Sunday was the 150th anniversary of the Homestead Act.
The act, signed in 1862 by President Abraham Lincoln, offered 160 acres of free land to anyone who was the head of a household or at least 21 years old. The landowner had to develop the land and grow crops within five years. The only costs associated with acquiring the land were filing fees of $18.
Mark Scherer teaches Nebraska and Great Plains history at UNO. He says the Homestead Act was important to Nebraska’s statehood in 1867. “About half of the total acreage within the state will be claimed by people under the Homestead Act, so I think that in itself is a fairly staggering sort of fact to appreciate.”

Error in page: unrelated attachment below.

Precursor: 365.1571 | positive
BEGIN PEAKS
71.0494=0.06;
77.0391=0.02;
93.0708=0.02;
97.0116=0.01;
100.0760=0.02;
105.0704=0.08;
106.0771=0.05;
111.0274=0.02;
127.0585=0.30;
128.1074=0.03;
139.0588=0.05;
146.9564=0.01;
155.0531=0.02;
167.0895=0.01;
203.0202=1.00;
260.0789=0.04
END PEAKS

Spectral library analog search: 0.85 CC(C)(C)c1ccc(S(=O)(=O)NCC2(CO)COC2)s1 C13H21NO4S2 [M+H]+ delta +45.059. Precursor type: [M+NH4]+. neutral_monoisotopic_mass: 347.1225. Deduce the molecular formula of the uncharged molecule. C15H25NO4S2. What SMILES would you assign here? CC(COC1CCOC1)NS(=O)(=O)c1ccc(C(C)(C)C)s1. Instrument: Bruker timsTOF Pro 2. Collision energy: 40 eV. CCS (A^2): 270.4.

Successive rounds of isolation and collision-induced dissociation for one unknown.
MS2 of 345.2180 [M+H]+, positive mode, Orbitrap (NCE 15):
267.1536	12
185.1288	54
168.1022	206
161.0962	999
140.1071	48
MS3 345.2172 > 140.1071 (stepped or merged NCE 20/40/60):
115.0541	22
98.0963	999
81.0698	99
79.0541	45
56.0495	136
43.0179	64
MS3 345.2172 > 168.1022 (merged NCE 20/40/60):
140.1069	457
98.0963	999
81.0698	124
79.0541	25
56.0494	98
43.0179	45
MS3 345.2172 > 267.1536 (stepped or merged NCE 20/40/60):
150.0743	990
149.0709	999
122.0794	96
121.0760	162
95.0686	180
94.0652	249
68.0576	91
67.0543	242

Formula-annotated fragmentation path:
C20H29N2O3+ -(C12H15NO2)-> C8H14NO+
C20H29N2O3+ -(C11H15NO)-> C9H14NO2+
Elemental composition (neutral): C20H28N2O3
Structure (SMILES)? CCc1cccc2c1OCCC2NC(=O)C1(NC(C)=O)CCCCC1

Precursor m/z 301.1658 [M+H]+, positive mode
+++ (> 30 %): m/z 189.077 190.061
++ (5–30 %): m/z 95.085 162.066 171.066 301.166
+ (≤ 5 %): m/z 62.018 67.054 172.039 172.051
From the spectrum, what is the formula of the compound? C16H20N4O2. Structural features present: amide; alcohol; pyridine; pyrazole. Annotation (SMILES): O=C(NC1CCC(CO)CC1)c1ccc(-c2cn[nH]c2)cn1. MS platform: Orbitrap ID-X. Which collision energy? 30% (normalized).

He says land ownership before the Homestead Act was complicated because of an 1841 law called the Preemption Act. Under that law, people could squat on public territory. But Scherer says the plots of land usually weren’t surveyed, and it led to overlapping claims and litigation.
The original, four-page Homestead Act is on display this week at the Homestead National Monument in Beatrice.